Monday, July 4, 2011
Help Me Howard: Funeral Ticketed
Red light cameras: Say those words and some people start to steam. But now, a stunning story of a funeral procession that was ticketed, and even worse, it seems clear that no one even watched the tapes before the violations were sent out. Want to see it? Take a look at this Help Me Howard with Patrick Fraser.
WSVN -- It is a day many of us have been through. It is a day Pedro Dominguez will never forget.
Pedro Dominguez, Mother's Funeral Ticketed: "That day was just about reminiscing about a wonderful life with my mom and, you know, what a wonderful lady she was and how much she loved us."
On that day in May, Pedro buried his mother. Now, a month later, he is in a battle over his funeral procession.
Pedro Dominguez: "In the funeral procession on the way to the park, we got red light camera tickets from the city of Opa-Locka."
Take a look at the videos.
You can see the red light cameras flashing as the funeral procession goes through 135th Street and 27th Avenue in Opa-Locka.
You may have also noticed the three police officers the family hired, stopping traffic for the procession.
Pedro Dominguez: "You can see my mom's hearse, the limo, everybody going through the red light at the officer's advisement. He's leading us through the red light."
The limo with family members got a $158 ticket. Pedro got a $158 ticket. At least three other cars got tickets, tickets signed by an Opa-Locka police officer who left his badge number.
Pedro Dominguez: "They ticketed my mother's funeral. The words just escape me."
Pedro then filed an appeal with American Traffic Solutions, the Arizona company that runs the cameras. They denied his appeal.
Pedro Dominguez: "'The affidavit of non-responsibility did not establish an exemption and will not result in a dismissal or a transfer of the violation at this time.'"
Pedro says anyone who watches the tape can clearly see the officer in the middle of the intersection stopping traffic, the officer at the top on the right in the intersection and the police officer following the procession.
Pedro says clearly, no one watched the red light tapes.
Pedro Dominguez: "If a technician or a police officer had reviewed this, there is no way they would have sent this violation out. It's just plain as day. Obviously, it tells me from the get-go that nobody viewed these photos or video."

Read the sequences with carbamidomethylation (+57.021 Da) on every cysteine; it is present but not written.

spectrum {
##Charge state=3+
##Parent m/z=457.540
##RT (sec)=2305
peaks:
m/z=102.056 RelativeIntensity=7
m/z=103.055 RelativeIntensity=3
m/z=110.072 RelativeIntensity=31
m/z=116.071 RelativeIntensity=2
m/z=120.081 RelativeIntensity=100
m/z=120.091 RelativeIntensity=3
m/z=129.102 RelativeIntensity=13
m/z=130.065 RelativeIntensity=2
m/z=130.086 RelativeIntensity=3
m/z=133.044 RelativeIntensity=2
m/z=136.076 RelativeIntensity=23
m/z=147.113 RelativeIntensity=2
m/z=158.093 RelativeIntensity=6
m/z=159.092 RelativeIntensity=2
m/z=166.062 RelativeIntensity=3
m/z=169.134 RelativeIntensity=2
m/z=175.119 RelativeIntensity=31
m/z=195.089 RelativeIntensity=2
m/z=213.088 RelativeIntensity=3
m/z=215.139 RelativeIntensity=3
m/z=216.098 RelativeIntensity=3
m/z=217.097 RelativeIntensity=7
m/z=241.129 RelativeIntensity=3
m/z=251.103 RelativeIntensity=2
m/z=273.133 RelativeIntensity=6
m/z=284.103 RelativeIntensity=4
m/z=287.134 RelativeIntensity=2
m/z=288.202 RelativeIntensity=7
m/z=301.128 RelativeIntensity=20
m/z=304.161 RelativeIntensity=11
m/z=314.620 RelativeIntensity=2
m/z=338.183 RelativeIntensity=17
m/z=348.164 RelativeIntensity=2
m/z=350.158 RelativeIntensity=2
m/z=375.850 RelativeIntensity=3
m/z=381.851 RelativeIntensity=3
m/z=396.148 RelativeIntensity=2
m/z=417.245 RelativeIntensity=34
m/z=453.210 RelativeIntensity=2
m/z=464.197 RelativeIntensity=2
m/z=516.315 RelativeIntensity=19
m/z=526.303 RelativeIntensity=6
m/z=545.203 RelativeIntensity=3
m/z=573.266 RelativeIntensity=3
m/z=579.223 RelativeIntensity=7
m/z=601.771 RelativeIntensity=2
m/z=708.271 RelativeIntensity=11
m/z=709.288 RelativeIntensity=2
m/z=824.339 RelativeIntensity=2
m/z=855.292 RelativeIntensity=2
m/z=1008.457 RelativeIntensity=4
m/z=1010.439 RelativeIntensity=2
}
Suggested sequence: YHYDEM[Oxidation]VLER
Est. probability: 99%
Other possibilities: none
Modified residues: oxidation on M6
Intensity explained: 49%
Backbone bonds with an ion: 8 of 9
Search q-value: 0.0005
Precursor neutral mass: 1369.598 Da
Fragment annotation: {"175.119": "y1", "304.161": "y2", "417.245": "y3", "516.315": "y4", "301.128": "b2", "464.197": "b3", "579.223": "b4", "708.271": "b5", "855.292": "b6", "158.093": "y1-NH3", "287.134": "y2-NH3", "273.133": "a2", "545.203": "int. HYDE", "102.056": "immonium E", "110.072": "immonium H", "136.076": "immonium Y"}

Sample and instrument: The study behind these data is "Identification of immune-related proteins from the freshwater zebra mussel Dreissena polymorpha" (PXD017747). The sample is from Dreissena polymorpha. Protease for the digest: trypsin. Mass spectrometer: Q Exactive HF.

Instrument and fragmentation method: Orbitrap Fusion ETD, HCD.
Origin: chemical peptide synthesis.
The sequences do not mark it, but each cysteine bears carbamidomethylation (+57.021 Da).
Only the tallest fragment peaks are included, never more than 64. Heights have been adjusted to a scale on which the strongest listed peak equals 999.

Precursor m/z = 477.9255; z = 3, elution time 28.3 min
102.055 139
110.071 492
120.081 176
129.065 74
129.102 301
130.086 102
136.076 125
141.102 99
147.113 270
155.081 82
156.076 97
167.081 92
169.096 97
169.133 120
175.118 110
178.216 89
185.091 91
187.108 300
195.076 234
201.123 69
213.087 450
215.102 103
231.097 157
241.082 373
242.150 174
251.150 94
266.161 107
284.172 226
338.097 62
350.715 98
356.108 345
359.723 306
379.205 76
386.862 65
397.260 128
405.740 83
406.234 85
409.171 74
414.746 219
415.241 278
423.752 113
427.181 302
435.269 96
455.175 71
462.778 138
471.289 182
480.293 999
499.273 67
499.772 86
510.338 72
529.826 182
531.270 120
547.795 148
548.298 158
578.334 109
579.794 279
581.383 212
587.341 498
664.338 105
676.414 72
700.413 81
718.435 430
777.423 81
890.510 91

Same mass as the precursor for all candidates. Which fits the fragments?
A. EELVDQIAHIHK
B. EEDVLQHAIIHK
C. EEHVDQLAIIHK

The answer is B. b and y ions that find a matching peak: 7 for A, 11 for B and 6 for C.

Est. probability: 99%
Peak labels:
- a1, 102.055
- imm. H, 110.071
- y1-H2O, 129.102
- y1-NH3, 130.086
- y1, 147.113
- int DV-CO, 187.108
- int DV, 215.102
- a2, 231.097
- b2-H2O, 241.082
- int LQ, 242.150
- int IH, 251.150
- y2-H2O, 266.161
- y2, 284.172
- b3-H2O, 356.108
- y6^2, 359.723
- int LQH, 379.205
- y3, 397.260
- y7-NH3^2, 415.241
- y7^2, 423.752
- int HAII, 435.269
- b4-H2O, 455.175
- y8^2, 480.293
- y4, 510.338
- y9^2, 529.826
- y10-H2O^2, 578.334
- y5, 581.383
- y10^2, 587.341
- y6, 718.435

No one looked at the tapes, or to be fair, looked at these tapes and somehow didn't see three police officers with flashing lights around the intersection.
Pedro isn't buying that option.
Pedro Dominguez: "There is no way anybody looked at this, and that's what's upsetting."
Upsetting, but Howard, is it legal to ticket cars going through a red light if a police officer approves driving through the red light?
Howard Finkelstein, 7 News Legal Expert: "You can drive through the red light if an officer waves you through, and in fact, the law specifically mentions funeral processions being allowed through. In this case, more than one person didn't do their job."
When I spoke to American Traffic Solutions, the company that handles the red light cameras, a spokesman told me his company reviews each tape before they are forwarded to the government agency, that they did not make a mistake in this case, that the agreement with Opa-Locka requires them to forward any potential violations with an officer in the intersection to the city for review.
Opa-Locka then told me an officer is supposed to look at every ticket but that sometimes things slip through the cracks. A sergeant then looked at the tapes, told me the police officers were clearly visible on the tapes, the tickets should not have been issued and were immediately dismissed.
Howard Finkelstein: "This shows that the red light cameras are truly just a cash cow for the state and government agencies, because obviously, they are not even reviewing some videos to see if the person is innocent or guilty. If you think there is any doubt about your ticket, fight it."
Pedro is glad he fought the tickets and wonders if other people will come to the same conclusion he has.
Pedro Dominguez: "It's just sending the message to the media and local government and citizens that this red light camera is just ridiculous. Nobody reviews it. It's just about making money, and it's just ridiculous."
Patrick Fraser: "The politicians say the red light cameras are not about cash, it's about making people safer. If you go by the people who call the Help Me Howard line, the only thing it's doing is making them angrier. If you got a violation that you think proves no one is watching the videos, send it to your state legislators. They are the ones who approved the red light cameras."
Ready to stop a problem bothering you? Give us the green light to help you. We will put you on camera, and a lot of people will watch it.